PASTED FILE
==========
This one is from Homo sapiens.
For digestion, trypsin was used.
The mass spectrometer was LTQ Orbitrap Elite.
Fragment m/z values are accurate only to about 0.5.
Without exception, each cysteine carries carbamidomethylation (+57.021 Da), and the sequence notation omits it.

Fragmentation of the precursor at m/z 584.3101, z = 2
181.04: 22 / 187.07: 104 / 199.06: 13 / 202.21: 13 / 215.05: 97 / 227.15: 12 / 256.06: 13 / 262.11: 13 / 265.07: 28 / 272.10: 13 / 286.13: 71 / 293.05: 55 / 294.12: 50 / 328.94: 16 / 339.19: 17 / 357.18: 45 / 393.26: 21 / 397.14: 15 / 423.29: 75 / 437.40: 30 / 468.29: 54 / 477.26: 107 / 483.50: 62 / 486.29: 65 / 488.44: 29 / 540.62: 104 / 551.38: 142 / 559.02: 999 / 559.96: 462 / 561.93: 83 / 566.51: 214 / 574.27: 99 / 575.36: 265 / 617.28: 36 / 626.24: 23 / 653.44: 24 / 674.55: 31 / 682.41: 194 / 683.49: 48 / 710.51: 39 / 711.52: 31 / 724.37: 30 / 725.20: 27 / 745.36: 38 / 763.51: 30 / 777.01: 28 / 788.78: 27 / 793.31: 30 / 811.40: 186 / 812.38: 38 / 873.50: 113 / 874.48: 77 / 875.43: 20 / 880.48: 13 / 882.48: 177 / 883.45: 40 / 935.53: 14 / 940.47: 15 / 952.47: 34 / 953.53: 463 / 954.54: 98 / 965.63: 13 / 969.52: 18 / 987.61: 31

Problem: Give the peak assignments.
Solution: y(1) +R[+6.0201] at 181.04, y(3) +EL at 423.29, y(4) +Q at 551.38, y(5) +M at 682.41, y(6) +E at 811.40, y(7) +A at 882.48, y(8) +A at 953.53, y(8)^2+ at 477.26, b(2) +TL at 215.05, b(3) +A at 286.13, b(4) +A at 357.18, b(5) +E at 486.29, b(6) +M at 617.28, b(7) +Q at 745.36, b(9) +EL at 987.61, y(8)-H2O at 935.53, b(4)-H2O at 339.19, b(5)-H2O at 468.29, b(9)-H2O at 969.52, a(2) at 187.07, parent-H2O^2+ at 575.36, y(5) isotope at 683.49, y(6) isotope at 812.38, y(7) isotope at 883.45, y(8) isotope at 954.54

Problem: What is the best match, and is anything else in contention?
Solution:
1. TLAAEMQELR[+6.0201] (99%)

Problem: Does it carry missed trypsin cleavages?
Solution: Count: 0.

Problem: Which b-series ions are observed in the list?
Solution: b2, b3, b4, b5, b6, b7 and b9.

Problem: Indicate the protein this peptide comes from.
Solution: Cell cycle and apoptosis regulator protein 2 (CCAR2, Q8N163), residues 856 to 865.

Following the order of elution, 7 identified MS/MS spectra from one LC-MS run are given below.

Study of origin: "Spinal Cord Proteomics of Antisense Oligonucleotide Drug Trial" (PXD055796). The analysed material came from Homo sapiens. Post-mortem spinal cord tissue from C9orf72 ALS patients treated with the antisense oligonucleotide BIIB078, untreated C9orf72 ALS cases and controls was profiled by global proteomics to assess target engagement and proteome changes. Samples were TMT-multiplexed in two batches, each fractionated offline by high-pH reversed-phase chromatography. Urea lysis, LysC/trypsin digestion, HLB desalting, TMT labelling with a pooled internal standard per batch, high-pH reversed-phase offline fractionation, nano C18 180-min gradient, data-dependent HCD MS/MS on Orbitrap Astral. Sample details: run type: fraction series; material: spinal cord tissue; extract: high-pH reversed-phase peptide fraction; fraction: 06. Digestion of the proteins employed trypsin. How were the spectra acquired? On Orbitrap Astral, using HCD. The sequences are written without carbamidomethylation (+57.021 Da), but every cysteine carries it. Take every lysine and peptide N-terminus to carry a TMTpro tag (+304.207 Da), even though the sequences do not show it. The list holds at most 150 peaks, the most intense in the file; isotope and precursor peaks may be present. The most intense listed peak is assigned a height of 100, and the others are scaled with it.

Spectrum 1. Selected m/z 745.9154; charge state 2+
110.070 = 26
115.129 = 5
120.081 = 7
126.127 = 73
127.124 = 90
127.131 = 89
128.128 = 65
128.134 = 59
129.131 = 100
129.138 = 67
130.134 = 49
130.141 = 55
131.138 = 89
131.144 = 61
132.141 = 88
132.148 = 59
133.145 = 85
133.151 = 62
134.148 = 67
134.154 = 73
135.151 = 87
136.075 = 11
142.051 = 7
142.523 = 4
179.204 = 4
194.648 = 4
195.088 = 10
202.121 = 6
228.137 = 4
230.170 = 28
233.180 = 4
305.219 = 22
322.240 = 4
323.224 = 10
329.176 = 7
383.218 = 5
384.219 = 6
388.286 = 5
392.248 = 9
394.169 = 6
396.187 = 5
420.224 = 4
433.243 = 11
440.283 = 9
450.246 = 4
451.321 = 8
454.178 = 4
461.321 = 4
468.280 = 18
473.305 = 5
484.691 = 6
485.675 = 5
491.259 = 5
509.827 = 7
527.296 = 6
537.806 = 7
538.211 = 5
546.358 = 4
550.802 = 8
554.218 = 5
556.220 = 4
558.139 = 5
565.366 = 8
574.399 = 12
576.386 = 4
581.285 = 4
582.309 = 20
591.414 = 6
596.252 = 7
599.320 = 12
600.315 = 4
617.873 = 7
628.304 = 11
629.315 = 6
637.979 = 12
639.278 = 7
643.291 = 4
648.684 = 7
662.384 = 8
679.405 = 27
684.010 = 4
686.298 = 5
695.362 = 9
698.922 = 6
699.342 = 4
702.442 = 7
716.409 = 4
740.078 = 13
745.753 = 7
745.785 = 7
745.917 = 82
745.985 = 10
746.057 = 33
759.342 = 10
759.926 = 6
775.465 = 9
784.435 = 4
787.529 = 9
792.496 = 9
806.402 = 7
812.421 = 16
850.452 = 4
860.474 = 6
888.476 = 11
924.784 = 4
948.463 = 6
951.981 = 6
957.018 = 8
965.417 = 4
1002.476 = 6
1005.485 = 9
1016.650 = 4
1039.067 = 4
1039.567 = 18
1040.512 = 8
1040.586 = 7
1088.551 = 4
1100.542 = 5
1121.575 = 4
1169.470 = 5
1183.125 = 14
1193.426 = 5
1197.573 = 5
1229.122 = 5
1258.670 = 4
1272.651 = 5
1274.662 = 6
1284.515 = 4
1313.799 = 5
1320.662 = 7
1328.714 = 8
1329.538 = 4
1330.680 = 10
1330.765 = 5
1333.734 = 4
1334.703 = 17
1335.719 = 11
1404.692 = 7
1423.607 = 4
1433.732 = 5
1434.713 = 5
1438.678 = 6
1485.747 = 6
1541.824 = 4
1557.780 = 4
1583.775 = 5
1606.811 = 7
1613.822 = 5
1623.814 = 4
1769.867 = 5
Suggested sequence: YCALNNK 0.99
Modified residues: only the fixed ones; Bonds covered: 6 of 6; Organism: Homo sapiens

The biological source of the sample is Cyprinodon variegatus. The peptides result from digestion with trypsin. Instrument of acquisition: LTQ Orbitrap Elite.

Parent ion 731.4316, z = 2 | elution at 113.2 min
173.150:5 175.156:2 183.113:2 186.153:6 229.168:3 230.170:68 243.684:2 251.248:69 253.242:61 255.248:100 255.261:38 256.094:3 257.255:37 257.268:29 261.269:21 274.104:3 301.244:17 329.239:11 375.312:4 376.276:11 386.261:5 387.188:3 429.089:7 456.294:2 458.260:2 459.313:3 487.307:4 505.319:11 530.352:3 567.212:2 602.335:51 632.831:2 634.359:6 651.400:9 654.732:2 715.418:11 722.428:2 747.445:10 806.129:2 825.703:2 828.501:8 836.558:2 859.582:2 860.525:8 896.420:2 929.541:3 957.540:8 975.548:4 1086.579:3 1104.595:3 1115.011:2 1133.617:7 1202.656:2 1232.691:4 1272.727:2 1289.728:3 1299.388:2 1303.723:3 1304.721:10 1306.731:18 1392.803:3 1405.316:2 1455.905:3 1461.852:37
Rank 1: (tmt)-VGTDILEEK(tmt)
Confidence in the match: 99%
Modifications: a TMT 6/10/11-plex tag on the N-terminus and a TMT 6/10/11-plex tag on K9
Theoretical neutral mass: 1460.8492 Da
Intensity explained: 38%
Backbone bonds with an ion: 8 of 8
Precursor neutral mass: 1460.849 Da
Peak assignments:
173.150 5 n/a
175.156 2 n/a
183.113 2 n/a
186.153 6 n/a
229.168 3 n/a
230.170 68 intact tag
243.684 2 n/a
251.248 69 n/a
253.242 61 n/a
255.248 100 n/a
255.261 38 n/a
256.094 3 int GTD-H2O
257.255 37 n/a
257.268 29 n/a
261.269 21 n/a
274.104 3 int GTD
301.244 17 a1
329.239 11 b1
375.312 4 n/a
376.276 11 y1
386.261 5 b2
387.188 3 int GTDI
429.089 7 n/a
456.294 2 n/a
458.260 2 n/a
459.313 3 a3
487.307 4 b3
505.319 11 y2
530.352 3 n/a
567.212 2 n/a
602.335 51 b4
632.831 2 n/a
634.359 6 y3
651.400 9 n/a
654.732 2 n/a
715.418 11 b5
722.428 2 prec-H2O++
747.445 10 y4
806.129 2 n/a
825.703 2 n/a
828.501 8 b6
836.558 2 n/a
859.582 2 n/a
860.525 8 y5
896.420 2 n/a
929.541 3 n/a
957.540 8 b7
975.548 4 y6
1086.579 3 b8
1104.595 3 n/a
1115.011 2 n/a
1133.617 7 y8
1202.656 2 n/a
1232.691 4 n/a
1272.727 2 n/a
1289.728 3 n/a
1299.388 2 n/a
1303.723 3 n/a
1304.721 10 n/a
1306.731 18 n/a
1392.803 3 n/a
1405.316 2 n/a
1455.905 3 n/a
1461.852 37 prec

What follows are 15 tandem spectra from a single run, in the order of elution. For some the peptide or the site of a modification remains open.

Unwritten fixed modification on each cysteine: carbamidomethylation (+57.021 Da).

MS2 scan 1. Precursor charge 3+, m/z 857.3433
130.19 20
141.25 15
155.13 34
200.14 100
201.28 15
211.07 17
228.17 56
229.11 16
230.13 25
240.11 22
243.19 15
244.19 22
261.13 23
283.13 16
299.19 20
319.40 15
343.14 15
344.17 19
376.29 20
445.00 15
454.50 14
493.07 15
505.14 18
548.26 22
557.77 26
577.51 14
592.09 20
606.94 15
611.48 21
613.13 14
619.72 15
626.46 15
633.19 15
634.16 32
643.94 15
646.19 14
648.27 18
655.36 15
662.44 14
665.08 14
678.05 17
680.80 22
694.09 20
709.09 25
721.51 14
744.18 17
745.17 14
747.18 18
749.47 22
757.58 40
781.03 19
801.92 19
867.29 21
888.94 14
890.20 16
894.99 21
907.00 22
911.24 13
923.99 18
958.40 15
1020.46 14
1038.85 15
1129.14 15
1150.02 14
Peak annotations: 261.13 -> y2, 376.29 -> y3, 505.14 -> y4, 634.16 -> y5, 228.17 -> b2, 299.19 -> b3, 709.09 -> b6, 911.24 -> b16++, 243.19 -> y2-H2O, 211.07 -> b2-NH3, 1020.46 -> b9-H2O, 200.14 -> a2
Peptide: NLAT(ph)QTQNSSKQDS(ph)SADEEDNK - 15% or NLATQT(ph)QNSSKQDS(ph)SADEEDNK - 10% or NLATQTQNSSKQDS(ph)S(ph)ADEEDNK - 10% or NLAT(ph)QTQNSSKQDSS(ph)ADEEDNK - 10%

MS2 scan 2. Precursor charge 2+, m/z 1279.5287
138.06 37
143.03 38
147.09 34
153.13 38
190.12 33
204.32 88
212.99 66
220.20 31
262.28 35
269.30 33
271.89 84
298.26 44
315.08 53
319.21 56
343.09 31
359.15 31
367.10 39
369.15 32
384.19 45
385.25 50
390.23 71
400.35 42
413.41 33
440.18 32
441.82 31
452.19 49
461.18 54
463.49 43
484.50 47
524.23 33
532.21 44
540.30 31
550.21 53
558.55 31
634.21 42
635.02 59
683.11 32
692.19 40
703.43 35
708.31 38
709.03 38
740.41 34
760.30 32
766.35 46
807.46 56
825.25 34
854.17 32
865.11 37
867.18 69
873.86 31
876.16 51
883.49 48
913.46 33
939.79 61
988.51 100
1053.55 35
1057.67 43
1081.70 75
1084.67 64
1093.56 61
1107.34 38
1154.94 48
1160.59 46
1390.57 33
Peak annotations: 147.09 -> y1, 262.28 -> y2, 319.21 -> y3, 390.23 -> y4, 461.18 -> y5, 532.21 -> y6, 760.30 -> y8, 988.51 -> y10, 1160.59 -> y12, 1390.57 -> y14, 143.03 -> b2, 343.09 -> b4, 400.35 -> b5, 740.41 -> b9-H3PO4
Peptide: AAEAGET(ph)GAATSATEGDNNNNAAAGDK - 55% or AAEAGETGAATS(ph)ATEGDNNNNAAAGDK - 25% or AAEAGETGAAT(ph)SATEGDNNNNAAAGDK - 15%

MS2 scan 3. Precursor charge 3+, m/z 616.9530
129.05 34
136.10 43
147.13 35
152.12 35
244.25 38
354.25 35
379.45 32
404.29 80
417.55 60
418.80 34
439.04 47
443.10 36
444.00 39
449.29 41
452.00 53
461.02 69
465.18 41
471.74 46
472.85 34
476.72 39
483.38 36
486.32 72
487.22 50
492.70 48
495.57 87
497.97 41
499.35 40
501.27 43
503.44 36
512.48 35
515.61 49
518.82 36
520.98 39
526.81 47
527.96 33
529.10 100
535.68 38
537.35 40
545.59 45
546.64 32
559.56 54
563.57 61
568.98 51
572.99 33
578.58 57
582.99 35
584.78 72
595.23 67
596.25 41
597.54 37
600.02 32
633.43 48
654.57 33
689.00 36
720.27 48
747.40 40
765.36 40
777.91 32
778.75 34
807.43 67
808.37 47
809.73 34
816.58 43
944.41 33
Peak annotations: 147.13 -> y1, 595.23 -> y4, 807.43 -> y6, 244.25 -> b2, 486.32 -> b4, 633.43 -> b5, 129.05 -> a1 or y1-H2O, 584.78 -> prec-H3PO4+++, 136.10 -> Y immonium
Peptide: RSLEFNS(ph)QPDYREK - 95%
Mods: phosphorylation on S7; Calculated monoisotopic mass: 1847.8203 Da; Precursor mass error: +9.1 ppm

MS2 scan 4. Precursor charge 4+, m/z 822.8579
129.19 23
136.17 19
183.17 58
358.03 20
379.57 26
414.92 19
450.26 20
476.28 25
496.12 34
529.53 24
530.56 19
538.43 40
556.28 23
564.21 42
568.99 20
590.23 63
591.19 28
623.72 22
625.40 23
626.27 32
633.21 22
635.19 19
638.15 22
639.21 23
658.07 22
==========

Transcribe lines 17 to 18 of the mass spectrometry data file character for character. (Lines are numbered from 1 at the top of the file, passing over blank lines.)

Problem: Indicate the protein this peptide comes from.
Solution: Cell cycle and apoptosis regulator protein 2 (CCAR2, Q8N163), residues 856 to 865.